Can you believe that newborn is nine years old now? And that you stare into the eyes of a different newborn?

Thank you for nine years of holding, feeding, singing, playing, protecting, teaching and giving your whole heart to these four children of ours.


Eleanor's birth

Eleanor was born at home. I guess the pictures of her on my bed, only hours old kind of gave it away. It was a very personal decision for us, and one that we didn't share with many people before her birth. We researched and read, then pondered, prayed and searched our souls to find that a home birth was the right thing for this baby and this mother. Uncharacteristically, once our decision was made, I never had a moment's doubt that everything would be great, and it was....

On Sunday, May 15th, Brigham was baptized (and I'll write that story soon!). We'd had an incredibly busy weekend, to end an already packed month. Little Eric ran a local kids 3K on Saturday morning, beating the little girl across the street by a hair's breadth, to his very great relief. Then we headed to the bowling alley for Brigham's birthday party- cake and icecream getting ground into someone else's carpet- worth every penny. In the evening we put on our best and sent Marley across the street so we could attend the Atlanta Boy Choir's spring concert, featuring (he was the main feature to us, at least:) little Eric. So after the baptism on Sunday night, I said to several people, "Phew! Now I'm ready to have this baby."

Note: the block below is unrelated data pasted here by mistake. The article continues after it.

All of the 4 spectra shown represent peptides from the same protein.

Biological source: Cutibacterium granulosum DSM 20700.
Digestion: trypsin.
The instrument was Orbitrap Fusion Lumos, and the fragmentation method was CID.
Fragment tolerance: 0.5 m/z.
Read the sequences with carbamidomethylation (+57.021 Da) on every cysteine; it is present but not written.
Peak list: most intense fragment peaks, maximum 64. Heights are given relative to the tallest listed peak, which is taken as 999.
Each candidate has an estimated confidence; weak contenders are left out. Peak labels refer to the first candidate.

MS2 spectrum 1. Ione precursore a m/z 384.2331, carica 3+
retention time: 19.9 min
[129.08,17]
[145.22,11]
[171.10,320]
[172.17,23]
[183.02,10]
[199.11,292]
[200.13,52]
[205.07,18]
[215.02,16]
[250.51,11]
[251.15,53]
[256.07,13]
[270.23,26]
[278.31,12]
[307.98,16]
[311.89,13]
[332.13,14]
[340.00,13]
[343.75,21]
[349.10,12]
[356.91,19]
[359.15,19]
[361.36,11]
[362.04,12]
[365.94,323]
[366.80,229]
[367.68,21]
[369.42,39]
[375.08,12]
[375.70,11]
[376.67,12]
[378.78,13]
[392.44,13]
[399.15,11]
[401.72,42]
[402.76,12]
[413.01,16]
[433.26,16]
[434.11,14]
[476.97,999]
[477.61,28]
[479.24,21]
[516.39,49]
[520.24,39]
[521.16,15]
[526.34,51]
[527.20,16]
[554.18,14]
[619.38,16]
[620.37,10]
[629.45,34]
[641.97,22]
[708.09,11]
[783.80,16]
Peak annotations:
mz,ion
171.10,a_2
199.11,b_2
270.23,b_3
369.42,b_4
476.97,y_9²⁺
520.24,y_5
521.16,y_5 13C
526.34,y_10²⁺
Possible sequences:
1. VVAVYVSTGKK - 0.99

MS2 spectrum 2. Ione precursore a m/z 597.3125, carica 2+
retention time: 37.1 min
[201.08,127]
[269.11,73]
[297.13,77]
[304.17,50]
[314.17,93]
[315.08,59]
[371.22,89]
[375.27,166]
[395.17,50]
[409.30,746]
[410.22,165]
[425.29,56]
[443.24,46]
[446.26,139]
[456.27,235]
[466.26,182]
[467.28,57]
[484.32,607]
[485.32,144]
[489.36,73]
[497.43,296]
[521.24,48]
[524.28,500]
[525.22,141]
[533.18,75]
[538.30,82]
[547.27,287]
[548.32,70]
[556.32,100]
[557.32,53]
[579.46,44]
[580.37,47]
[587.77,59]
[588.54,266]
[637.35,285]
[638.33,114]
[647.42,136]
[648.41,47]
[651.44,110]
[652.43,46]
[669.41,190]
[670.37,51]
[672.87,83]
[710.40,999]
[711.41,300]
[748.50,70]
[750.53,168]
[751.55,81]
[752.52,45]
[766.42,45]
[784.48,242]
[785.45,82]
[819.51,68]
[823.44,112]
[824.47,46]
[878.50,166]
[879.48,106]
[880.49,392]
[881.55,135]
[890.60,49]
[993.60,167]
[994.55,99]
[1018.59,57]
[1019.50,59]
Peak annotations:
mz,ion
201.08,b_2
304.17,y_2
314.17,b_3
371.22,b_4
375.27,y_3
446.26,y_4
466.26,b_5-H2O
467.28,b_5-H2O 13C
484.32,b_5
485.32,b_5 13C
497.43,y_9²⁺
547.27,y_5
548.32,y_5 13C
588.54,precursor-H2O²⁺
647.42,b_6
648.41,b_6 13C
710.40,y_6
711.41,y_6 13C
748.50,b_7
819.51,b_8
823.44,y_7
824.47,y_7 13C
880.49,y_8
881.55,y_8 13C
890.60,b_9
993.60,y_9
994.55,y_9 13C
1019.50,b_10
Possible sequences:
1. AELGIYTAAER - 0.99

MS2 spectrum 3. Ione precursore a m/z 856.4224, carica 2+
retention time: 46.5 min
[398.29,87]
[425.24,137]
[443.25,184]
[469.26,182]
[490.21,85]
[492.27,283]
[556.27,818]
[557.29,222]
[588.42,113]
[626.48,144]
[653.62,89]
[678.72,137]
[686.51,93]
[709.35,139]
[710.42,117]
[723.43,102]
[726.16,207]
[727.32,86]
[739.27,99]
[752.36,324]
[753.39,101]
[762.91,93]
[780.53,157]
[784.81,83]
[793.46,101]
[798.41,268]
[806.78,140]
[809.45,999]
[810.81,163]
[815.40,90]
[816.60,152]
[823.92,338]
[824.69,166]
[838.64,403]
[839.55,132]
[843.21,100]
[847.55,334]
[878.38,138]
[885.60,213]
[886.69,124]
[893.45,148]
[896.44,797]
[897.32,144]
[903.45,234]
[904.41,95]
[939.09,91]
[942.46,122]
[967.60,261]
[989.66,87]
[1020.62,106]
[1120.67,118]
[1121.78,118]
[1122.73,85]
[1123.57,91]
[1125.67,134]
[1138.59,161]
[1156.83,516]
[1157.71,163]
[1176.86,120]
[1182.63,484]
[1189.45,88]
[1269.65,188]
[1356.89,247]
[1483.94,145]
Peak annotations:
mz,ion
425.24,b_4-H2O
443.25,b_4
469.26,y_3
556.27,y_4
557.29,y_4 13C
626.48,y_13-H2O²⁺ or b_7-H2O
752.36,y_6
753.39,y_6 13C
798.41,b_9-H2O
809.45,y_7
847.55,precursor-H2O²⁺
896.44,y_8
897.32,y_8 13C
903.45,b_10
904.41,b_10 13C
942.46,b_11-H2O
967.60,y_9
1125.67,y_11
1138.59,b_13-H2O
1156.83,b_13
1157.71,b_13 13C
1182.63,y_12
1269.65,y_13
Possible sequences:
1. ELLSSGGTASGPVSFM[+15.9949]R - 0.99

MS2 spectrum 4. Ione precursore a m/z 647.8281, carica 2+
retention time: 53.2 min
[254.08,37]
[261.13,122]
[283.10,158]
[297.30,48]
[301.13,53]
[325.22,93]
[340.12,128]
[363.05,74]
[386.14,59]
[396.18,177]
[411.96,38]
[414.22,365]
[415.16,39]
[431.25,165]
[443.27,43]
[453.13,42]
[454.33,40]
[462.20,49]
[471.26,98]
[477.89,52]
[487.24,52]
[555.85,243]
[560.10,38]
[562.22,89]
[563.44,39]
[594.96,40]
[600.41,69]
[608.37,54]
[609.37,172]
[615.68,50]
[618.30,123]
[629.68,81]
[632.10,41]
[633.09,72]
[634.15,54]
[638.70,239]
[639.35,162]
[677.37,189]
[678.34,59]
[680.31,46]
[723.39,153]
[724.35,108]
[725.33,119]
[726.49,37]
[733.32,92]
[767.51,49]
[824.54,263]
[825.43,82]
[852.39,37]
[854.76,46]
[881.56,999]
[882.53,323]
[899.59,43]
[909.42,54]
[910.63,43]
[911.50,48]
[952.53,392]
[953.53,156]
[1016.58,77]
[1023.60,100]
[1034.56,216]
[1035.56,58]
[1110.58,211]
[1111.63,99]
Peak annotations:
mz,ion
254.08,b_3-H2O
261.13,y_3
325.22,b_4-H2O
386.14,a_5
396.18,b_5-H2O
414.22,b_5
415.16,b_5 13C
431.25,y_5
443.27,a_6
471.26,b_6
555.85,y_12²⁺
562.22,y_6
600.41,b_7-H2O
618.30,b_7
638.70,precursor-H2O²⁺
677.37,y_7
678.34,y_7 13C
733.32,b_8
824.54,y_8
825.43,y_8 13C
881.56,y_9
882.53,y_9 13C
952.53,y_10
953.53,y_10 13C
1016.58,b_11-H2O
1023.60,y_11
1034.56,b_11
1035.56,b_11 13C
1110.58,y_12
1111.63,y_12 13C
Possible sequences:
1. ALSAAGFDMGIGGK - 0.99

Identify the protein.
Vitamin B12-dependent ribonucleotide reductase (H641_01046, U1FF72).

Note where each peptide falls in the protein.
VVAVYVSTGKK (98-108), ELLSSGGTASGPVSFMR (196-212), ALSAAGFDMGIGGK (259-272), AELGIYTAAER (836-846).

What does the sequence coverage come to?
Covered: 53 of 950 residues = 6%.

Sure enough, soon after going to bed Sunday night contractions began dragging me from sleep. About 2 A.M. sleep ceded the battle and I got up to check email and let it sink in that our baby was finally on his or her way. At 3:30 I woke Eric up and we passed the wee hours of the morning tidying up the house, doing laundry and making lunches for the boys. At 6:00 I called Claudia, our midwife and told her I was in labor. She must have thought I was a little too calm, because she said she'd call me back after her shower and coffee. I was worried about traffic, and on that second call I was a little more firm, telling her, "I really think you should come".

She got on her way while Eric woke the boys up for school, telling them they would have a new sibling by the end of the day. They came into the living room, sleepy-eyed and bewildered. I'm not sure what they were expecting, but they seemed relieved to see a normal-looking me lying on the couch, smiling. Claudia arrived just as they walked out the door to school.

I moved to my bed while she set up shop and Eric got Marley up and ready to go next door. He lifted her on to the bed and she gave me a gentle hug and kiss. Claudia checked me and I was dilated to 5 cm, which disappointed me, because I felt like I'd moved past that point. But I reminded myself that sometimes the body takes a while to register the work it's been doing, and I'd probably get to a 10 pretty quickly from there.